Version 10 (modified by Simon Peyton Jones, 9 years ago) (diff)

Make pattern bindings monomorphic

The Proposal

I propose that we make all pattern bindings completely monomorphic (regardless of type signatures). As a result, the expression

  let (p,q) = (\x -> x, True) in (p True, p 'c')

would fail to typecheck, because it requires p to be polymorphic. The program would be rejected even if p had a type signature:

  let { p :: a -> a
      ; (p,q) = (\x -> x, True) 
  } in (p True, p 'c')

We need to be precise about what a "pattern binding" is. Definition: a pattern binding has the form pat=rhs, where pat is not simply a variable. Examples:

  (x,y) = e    -- Pattern binding
  [x]   = e    -- Pattern binding
  (x)   = e    -- Pattern binding
  x@y   = e    -- Pattern binding
  ~x    = e    -- Pattern binding

  x     = e    -- NOT a pattern binding

This rule is simple and easy to remember.

Notice that enclosing the variable in parens, thus (x)=e, makes it a pattern binding, and therfore forces it to be monomorphic. So this is a way to get the monomorphic form of binding that John Hughes has, at times, argued for.

Another way to say it is this: only function bindings are generalised, where a function binding has the form

f p1 … pn = e

where n≥0. The n=0 case is a bare variable.


At the moment you can say

	let (f,g) = e in ...

and get *polymorphic* values f,g. This causes a good deal of trouble in the implementation (think of what the System F translation looks like), and it's an odd thing to do. Why odd? Well here it's fine:

	data T = C (forall a. a->a)
	h x = let C f = e in ...

Constructor C has a polymorphic argument, so we can match e against (C f) and get a polymorphic function. But in the first example, (,) only takes monomorphic arguments, so we have to generalise after selection. To put it another way, even if the "…" is definitely strict in f, we cannot transform to

	case e of (f,g) -> ...

So this proposal makes the bang-pattern proposal easier to describe


In July I changed GHC (the HEAD) to make pattern bindings monomorphic by default. (A binding of a simple variable is not considered to be a pattern binding.) The flag -fno-mono-pat-binds restores the standard behaviour. I deliberately made the new behaviour the default so that I'd hear of any breakage.

The interesting observation is this: all of the libraries compile without a tremor, and I have received only two messages remarking on the new behaviour.

First message

Ross Paterson sent me this code

import Control.Monad.ST

newtype ListMap m a b = ListMap ([a] -> m [b])

runMap :: (forall s. ListMap (ST s) a b) -> [a] -> [b]
runMap lf as = runST (f as)
	  where ListMap f = lf

This no longer works because f isn't polymorphic, and runST needs it to be. It's easily fixed:

runMap lf as = runST (f as)
	  where f = case lf of { ListMap f -> f }

Comment: A polymorphic pattern binding isn't required in the above example, but the original code seems more elegant. Why not make monomorphism the default and permit polymorphism only when there is an explicit type signature on the binding?

Second message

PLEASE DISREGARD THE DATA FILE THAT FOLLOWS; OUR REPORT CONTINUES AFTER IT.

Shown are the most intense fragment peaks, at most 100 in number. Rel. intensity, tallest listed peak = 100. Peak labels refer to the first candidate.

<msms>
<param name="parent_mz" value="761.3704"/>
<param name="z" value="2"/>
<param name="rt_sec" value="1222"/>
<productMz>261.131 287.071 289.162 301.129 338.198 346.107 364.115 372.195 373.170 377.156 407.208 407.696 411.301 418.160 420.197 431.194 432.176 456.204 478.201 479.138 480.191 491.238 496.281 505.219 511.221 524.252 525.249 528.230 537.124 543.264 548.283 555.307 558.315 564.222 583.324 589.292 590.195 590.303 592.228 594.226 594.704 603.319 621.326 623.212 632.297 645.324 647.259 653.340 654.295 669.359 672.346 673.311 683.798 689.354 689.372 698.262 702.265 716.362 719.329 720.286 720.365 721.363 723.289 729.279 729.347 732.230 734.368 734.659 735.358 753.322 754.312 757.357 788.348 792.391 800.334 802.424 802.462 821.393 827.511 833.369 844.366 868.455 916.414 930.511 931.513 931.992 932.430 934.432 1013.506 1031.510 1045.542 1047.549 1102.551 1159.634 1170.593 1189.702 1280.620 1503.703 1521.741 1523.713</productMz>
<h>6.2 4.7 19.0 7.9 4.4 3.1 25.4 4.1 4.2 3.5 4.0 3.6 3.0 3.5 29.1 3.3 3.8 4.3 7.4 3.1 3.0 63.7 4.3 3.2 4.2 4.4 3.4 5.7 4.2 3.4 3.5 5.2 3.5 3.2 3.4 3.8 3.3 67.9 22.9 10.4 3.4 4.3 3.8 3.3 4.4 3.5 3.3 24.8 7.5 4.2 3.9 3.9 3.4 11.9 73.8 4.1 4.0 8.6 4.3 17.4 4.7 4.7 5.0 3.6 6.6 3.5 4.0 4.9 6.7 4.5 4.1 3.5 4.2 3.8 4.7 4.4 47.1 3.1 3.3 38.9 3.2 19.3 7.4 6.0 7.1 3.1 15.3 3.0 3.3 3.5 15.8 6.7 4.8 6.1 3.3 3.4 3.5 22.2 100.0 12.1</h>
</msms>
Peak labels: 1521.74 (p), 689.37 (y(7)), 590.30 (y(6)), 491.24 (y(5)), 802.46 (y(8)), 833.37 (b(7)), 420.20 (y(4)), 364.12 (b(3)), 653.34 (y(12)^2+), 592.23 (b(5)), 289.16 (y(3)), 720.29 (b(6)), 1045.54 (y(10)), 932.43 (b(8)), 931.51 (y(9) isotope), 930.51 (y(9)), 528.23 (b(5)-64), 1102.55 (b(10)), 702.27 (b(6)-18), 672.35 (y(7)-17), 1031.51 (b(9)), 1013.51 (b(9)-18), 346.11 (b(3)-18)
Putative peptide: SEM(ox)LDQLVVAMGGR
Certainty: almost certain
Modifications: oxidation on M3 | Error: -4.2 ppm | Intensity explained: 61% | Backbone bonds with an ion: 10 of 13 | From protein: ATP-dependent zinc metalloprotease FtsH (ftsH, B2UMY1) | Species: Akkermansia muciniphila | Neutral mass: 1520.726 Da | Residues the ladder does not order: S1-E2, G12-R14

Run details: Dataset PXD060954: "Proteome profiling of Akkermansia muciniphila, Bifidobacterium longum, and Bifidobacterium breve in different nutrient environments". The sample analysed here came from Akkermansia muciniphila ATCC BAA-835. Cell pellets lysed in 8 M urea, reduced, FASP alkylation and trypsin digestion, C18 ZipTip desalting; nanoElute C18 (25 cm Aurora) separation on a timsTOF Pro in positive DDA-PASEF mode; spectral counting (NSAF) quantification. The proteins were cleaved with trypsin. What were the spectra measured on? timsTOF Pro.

Tristan Allwood (tora at said this. I was recently bitten by the fact pattern bindings are monomorphic; admitadly I'm writing code to learn about theoretical typing issues and nothing mainstream/production; but (as I hope my ghci session should illustrate) the cause of the problem is difficult to isolate if you're not aware of the property (which I wasn't until Igloo on #haskell pointed me this way);

  Prelude> :m +Data.Maybe

  Prelude Data.Maybe> let f = (fromJust (Just id)) in (f 3, f False)

  Prelude Data.Maybe> let (Just f) = (Just id) in (f 3, f False)

      No instance for (Num Bool)
        arising from the literal `3' at <interactive>:1:31
      Possible fix: add an instance declaration for (Num Bool)
      In the first argument of `f', namely `3'
      In the expression: f 3
      In the expression: let (Just f) = (Just id) in (f 3, f False)

Ok, fine: except the reported type signatures are the same vis:

  Prelude Data.Maybe> :t let f = (fromJust (Just id)) in f
  let f = (fromJust (Just id)) in f :: forall a. a -> a

  Prelude Data.Maybe> :t let (Just f) = (Just id) in f
  let (Just f) = (Just id) in f :: forall a. a -> a

And just to cap it off, adding a layer of indirection…

  Prelude Data.Maybe> let q = ( let (Just f) = (Just id) in f ) in (q 3, q False)

Simon's comment: yes, I guess this is a bit confusing. But the same will happen in H98 if the type of f was overloaded. And the example seems quite contrived.

Third report

Koen found this:

Fourth report

Ron de Bruijn (rmbruijn@…) reported:

  [set_left_child_leaf, set_right_child_leaf] = map set_gen_child_leaf [l, r]

Here "l" and "r" are functions that get the left and right child of a tree and set_gen_child is a function generalized over the type of child being selected.

The above doesn't work on GHC 6.6.1. I get

    Cannot match a monotype with `forall s
                                         (chain :: * -> * -> *)
                                         (m :: * -> *).
                                  STRef s (Node s a chain) -> m ()'

The only other sane way to get this working is to unroll the map by hand.

Fifth report

Matthew Naylor (mfn@…) writes: SparseCheck uses polymorhpic pattern bindings. For example, a SparseCheck datatype for lists is written as

  (nil :- (|>)) = datatype (ctr0 [] \/ ctr2 (:))

This introduces two functions with types

  nil  :: Term [a]
  (|>) :: Term a -> Term [a] -> Term [a]

Without polymorphic pattern bindings, we would have to write something like:

  nil = ctr0 0 []
  (|>) = ctr2 1 (:)

Notice that I must give each constructor a unique identifier manually.


My conclusion: polymorphic pattern bindings is a feature that is virtually never used, and not even necessary then. We should nuke them.